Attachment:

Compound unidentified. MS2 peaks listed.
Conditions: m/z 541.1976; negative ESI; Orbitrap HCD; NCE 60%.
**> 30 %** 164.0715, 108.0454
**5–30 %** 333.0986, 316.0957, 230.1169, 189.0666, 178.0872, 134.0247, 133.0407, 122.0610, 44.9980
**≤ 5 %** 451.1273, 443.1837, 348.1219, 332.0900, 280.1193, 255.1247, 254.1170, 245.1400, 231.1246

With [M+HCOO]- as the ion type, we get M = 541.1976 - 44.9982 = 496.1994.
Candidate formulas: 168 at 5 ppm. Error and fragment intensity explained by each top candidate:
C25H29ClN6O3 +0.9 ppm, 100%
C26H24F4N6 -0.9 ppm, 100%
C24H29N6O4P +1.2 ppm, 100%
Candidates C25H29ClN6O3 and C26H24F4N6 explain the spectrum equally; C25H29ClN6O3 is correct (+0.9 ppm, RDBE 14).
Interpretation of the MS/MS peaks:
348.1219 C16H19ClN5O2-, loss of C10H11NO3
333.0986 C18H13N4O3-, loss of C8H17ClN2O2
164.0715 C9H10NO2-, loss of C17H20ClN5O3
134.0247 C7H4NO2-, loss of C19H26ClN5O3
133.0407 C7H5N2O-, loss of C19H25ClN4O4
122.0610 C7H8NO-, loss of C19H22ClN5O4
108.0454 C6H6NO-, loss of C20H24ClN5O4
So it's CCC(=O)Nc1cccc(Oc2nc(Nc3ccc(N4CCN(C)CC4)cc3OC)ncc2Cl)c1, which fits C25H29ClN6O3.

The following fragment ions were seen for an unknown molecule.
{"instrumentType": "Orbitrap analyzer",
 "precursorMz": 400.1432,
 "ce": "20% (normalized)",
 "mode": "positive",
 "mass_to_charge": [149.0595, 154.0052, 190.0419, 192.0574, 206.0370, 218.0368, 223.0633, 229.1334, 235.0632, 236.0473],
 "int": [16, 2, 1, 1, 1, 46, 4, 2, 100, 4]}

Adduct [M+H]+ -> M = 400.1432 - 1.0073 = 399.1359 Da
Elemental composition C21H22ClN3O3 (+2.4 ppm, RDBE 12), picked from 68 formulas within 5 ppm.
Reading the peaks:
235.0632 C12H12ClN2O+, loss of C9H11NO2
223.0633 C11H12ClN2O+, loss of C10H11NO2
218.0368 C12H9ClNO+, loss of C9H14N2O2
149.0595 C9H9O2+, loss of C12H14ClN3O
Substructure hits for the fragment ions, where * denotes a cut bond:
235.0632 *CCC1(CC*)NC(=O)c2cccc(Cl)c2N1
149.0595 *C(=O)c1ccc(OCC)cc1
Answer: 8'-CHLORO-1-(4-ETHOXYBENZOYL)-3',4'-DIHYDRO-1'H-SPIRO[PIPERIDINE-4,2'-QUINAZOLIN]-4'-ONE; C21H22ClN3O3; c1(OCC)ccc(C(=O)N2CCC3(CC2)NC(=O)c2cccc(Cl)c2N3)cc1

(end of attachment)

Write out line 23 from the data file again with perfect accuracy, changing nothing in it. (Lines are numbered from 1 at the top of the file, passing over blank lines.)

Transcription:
 "precursorMz": 400.1432,